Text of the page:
Barry Schwartz: Analysis paralysis and the ‘paradox of choice’ justify wealth redistribution

February 4, 2013

I’ve heard it said before that too much choice can be harmful for people. I’m thinking primarily of Sheena Iyengar’s TEDTalk of July, 2010, The Art of Choosing, in which she said at about 10:38:

But for Eastern Europeans [who were acclimating to freer markets after the fall of communism], the sudden availability of all these consumer products on the marketplace was a deluge. They were flooded with choice before they could protest that they didn’t know how to swim. When asked, “What words and images do you associate with choice?” Gregors from Warsaw said, “Ah. For me it is fear. There are some dilemmas, you see. I am used to no choice.” Bodin, from Kiev, said in response to how he felt about the new consumer marketplace, “It is too much. We do not need everything that is there.” …

When someone can’t see how one choice is unlike another, or when there are too many choices to compare and contrast, the process of choosing can be confusing and frustrating. Instead of making better choices, we become overwhelmed by choice, sometimes even afraid of it. Choice no longer offers opportunities, but imposes constraints. It’s not a marker of liberation, but of suffocation by meaningless minutia. In other words, choice can develop into the very opposite of everything it represents in America, when it is thrust up on those who are insufficiently prepared for it.

Her point is well taken that a sudden overabundance of choice can be confusing and frustrating to those whose decision-making faculties have been stunted by years of repression, but her attitude is convoluted. Choice is not the villain here. Choice was not “thrust upon those who were insufficiently prepared for it”. Rather, a cadre of communist despots thrust the absence of choice on those people by force, thereby causing their impreparation for what, in freer countries, is simply the state of nature.  Read the rest of this entry »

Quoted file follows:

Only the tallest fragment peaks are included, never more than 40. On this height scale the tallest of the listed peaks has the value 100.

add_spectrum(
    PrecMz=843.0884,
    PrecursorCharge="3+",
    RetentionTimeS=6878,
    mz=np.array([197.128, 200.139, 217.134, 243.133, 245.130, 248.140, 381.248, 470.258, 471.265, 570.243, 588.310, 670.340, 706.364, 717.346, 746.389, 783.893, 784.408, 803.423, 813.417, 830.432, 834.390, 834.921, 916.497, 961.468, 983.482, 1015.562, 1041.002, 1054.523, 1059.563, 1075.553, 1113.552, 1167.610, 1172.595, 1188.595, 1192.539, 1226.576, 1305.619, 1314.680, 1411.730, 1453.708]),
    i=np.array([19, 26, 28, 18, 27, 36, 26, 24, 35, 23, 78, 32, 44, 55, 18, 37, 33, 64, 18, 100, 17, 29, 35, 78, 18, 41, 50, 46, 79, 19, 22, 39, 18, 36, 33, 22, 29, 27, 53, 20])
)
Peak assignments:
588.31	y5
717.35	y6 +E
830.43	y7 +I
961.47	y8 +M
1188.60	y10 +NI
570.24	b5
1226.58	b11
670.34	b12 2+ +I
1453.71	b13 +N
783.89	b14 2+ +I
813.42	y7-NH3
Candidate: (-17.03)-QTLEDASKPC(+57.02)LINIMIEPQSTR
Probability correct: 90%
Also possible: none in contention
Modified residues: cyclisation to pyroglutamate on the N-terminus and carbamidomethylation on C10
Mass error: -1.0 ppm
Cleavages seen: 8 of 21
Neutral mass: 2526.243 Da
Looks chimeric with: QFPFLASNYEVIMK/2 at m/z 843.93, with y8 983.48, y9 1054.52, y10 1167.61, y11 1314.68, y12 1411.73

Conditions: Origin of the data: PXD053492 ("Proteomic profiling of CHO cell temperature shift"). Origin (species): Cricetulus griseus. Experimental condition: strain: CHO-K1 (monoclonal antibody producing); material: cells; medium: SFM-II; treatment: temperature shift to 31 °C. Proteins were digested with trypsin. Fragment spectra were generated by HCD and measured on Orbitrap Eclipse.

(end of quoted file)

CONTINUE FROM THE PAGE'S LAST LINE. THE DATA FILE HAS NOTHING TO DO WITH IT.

Minimum Wage Increases: Economic Snake Oil

January 29, 2013
Senator Stephen Sweeney (D-Gloucester) has the cure for our economic ailments, ...

Senator Stephen Sweeney (D-Gloucester) has the cure for our economic ailments, …

Checking out the news of the day on facebook, a friend posts this article for our consideration, courtesy of ThinkProgress:

New Jersey Governor Vetoes Minimum Wage Increase

The New Jersey Governor at issue is Republican governor Chris Christie. The tone is not celebratory. My facebook friend lamented: “Really, he might as well just go re-flood people’s homes.” Is it that bad? I’m not convinced.

The thrust of the article is that the people of New Jersey would have bathed in fountains of prosperity, if only the governor would have been willing to force employers to pay their employees more money. The bill, as it was passed, would have increased the minimum wage from its current $7.25 to $8.50. Christie vetoed the bill conditionally, saying he would sign it if the increase were lowered to $8.25 and phased in over three years. This was not good enough for Pat Garofalo, the author of the ThinkProgress piece, who reasoned:

As the New Jersey Policy Perspective noted, “the first year increase proposed by the governor of 25 cents will be erased by inflation by the time the third year kicks in its 25 cents.” Here are more benefits that Christie denied to working New Jerseyans:  Read the rest of this entry »


Bizarre Claim: Businessmen Don’t Create Jobs, Consumers Do

May 17, 2012

Bizarre Claim:

I can say with confidence that rich people don’t create jobs, nor do businesses, large or small. What does lead to more employment is a “circle of life” like feedback loop between customers and businesses. And only consumers can set in motion this virtuous cycle of increasing demand and hiring. In this sense, an ordinary middle-class consumer is far more of a job creator than a capitalist like me. 

Emphasis added. Full Article: The Inequality Speech That TED Won’t Show You (Oooh! TED censorship! How scandalous!)

The purpose of the claim, as I can tell, is to relieve any anxiety the reader may have felt about the government’s helping itself to people’s property:

That’s why our current policies are so upside down. When you have a tax system in which most of the exemptions and the lowest rates benefit the richest, all in the name of job creation, all that happens is that the rich get richer.

So, help yourselves, Washingtion! Help yourselves, America! Don’t worry. You won’t kill any jobs! ….Well, okay. Not so fast. Read the rest of this entry »